of the present session over the last is immense.  Where that
investigated, this has the facts.  Where that walked by faith, this may
walk by sight.  Where that halted, this must go forward, and where that
failed, this must succeed, giving the country whole measures where that
gave us half-measures, merely as a means of saving the elections in a few
doubtful districts.  That Congress saw what was right, but distrusted the
enlightenment of the loyal masses; but what was forborne in distrust of
the people must now be done with a full knowledge that the people expect
and require it.  The members go to Washington fresh from the inspiring
presence of the people.  In every considerable public meeting, and in
almost every conceivable way, whether at court-house, school-house, or
cross-roads, in doors and out, the subject has been discussed, and the
people have emphatically pronounced in favor of a radical policy.
Listening to the doctrines of expediency and compromise with pity,
impatience, and disgust, they have everywhere broken into demonstrations
of the wildest enthusiasm when a brave word has been spoken in favor of
equal rights and impartial suffrage.  Radicalism, so far from being
odious, is not the popular passport to power.  The men most bitterly
charged with it go to Congress with the largest majorities, while the
timid and doubtful are sent by lean majorities, or else left at home.
The strange controversy between the President and the Congress, at one
time so threatening, is disposed of by the people.  The high
reconstructive powers which he so confidently, ostentatiously, and
haughtily claimed, have been disallowed, denounced, and utterly
repudiated; while those claimed by Congress have been confirmed.

Of the spirit and magnitude of the canvass nothing need be said.  The
appeal was to the people, and the verdict was worthy of the tribunal.
Upon an occasion of his own selection, with the advice and approval of
his astute Secretary, soon after the members of the Congress had returned
to their constituents, the President quitted the executive mansion,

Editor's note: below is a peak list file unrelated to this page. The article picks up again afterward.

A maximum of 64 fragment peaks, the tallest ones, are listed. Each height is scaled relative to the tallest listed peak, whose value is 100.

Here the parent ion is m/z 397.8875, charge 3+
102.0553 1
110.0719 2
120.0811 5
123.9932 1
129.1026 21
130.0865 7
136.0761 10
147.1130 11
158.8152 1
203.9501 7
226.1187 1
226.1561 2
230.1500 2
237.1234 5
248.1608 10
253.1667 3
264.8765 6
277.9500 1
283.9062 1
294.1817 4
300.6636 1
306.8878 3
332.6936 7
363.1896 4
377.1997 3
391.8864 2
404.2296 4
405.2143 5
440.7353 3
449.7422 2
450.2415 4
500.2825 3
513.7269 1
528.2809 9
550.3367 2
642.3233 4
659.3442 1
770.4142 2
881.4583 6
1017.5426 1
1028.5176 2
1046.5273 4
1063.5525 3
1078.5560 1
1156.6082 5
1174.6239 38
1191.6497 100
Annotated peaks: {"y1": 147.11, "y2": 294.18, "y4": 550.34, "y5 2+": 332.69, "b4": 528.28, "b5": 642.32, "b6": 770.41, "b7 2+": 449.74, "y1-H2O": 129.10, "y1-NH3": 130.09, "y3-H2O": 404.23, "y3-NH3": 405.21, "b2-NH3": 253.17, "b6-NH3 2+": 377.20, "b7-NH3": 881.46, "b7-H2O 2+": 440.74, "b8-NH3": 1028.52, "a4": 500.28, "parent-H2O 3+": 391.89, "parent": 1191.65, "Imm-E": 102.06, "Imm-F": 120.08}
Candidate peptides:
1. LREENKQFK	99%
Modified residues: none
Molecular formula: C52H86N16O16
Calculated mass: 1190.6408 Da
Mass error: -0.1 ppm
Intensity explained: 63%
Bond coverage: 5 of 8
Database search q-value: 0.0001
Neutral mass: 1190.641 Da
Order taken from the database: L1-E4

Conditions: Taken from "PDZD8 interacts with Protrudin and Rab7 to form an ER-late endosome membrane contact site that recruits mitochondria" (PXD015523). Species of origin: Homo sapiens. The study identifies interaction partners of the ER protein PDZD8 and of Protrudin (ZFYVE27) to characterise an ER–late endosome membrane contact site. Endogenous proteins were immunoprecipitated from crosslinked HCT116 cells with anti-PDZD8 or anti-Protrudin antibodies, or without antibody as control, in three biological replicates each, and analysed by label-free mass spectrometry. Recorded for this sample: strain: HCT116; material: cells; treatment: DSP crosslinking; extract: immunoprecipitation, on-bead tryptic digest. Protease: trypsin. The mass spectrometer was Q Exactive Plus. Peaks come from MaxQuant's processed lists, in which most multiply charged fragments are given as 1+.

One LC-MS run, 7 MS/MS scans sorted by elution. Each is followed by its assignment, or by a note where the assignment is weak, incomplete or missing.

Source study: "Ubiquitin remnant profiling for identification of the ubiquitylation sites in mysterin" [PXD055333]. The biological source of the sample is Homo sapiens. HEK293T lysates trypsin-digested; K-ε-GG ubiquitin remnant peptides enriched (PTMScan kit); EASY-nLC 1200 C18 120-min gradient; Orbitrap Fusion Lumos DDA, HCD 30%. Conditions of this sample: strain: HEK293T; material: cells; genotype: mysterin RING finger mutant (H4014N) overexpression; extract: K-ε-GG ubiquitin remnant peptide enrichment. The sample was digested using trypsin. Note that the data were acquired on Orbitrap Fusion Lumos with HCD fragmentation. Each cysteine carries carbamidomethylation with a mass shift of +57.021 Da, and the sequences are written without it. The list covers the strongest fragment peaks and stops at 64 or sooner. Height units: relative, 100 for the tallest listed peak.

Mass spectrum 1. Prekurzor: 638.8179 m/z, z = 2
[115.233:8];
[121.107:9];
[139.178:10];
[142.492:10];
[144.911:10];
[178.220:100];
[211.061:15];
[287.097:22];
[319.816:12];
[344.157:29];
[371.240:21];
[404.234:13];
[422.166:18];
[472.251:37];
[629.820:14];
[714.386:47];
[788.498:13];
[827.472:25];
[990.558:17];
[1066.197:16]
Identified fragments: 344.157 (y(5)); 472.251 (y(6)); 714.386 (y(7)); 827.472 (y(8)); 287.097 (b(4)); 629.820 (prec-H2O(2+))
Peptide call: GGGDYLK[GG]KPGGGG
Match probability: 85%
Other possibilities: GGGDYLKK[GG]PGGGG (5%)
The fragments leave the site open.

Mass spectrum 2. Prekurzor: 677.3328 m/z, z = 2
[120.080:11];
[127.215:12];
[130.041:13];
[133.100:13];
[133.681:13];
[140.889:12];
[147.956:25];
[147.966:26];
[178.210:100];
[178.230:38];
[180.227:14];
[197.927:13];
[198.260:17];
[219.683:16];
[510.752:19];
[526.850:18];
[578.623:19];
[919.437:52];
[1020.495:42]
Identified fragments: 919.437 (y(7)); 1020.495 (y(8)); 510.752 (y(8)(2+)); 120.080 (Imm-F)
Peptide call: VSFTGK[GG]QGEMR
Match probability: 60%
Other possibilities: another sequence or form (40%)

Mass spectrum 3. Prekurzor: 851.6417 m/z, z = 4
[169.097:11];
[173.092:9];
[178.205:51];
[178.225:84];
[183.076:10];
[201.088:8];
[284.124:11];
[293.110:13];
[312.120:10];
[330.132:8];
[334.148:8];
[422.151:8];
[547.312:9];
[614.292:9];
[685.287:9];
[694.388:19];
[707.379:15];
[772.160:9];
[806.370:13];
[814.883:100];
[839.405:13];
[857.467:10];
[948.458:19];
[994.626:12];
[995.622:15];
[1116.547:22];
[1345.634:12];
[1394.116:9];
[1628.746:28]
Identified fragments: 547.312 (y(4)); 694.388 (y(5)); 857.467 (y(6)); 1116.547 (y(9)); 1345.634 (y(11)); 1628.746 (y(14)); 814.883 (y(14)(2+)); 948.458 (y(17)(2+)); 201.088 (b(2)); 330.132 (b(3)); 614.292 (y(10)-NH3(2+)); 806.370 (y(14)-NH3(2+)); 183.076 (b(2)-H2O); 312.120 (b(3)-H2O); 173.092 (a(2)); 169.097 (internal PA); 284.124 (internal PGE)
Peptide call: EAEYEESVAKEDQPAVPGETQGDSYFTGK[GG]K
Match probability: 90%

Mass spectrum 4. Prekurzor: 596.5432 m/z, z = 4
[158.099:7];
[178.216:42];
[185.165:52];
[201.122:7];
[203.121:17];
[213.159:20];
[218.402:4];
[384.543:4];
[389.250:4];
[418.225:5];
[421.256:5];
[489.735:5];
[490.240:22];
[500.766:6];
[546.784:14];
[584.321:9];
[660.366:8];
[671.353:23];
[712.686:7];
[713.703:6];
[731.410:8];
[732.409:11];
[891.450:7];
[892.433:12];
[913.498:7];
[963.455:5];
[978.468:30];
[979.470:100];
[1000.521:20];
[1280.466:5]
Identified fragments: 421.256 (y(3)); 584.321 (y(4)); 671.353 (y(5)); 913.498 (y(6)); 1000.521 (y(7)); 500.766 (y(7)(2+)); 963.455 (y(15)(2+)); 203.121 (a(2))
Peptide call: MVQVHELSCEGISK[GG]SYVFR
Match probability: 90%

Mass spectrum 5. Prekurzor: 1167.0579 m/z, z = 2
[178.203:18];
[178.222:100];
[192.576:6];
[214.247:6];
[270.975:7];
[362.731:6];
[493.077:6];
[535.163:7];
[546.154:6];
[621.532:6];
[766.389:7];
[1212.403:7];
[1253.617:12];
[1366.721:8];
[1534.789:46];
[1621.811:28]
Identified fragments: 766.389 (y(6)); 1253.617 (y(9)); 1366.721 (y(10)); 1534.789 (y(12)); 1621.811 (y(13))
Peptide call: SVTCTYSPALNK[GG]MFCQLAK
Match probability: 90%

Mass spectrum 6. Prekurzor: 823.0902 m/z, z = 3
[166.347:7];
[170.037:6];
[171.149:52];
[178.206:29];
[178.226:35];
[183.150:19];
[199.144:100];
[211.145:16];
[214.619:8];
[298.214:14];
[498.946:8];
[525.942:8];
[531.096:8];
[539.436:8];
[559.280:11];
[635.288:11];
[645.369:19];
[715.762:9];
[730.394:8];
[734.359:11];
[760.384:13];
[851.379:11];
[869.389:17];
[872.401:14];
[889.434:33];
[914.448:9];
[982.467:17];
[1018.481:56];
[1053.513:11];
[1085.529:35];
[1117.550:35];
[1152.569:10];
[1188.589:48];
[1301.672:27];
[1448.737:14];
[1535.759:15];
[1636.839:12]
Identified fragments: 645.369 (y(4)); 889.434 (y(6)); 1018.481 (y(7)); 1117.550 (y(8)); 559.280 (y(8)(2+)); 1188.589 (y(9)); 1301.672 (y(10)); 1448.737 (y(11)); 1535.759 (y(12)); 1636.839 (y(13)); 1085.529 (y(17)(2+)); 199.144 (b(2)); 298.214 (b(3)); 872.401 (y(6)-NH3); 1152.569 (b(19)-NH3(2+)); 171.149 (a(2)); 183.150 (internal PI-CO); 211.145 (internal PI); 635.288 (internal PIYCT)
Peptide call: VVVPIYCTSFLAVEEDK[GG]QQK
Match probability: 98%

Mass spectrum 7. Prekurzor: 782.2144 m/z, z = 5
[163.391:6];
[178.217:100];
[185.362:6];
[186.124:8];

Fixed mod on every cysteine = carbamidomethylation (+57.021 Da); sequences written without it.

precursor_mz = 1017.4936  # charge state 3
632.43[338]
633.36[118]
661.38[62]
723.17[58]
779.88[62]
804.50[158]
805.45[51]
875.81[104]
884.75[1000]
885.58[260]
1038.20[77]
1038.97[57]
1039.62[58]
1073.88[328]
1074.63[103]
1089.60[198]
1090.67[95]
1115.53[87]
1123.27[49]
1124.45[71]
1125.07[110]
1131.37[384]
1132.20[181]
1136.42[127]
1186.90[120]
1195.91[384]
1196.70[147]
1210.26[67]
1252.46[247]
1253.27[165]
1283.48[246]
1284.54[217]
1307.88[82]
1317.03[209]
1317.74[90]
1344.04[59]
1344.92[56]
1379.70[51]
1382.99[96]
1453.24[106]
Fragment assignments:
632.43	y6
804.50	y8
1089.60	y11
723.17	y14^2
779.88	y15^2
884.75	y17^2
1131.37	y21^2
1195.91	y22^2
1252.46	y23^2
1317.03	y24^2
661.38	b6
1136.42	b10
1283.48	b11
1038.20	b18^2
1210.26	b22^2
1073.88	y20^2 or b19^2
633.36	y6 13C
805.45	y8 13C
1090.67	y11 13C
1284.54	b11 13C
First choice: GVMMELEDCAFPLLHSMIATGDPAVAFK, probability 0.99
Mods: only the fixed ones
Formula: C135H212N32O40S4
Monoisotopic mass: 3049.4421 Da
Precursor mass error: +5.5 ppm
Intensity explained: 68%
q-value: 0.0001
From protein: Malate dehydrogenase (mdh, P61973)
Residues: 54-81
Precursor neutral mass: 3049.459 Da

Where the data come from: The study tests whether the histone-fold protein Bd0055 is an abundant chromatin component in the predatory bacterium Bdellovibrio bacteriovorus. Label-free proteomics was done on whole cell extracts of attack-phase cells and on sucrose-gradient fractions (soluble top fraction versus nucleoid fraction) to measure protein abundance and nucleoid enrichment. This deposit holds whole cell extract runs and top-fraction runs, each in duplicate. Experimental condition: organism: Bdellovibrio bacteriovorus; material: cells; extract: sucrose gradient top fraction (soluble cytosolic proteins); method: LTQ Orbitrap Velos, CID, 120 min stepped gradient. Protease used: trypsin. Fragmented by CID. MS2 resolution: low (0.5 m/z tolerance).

sandwiched himself between two recognized heroes,--men whom the whole
country delighted to honor,--and, with all the advantage which such
company could give him, stumped the country from the Atlantic to the
Mississippi, advocating everywhere his policy as against that of
Congress.  It was a strange sight, and perhaps the most disgraceful
exhibition ever made by any President; but, as no evil is entirely
unmixed, good has come of this, as from many others.  Ambitious,
unscrupulous, energetic, indefatigable, voluble, and plausible,--a
political gladiator, ready for a "set-to" in any crowd,--he is beaten in
his own chosen field, and stands to-day before the country as a convicted
usurper, a political criminal, guilty of a bold and persistent attempt to
possess himself of the legislative powers solemnly secured to Congress by
the Constitution.  No vindication could be more complete, no condemnation
could be more absolute and humiliating.  Unless reopened by the sword, as
recklessly threatened in some circles, this question is now closed for
all time.

Without attempting to settle here the metaphysical and somewhat
theological question (about which so much has already been said and
written), whether once in the Union means always in the Union,--agreeably
to the formula, Once in grace always in grace,--it is obvious to common
sense that the rebellious States stand to-day, in point of law, precisely
where they stood when, exhausted, beaten, conquered, they fell powerless
at the feet of Federal authority.  Their State governments were
overthrown, and the lives and property of the leaders of the Rebellion
were forfeited.  In reconstructing the institutions of these shattered
and overthrown States, Congress should begin with a clean slate, and make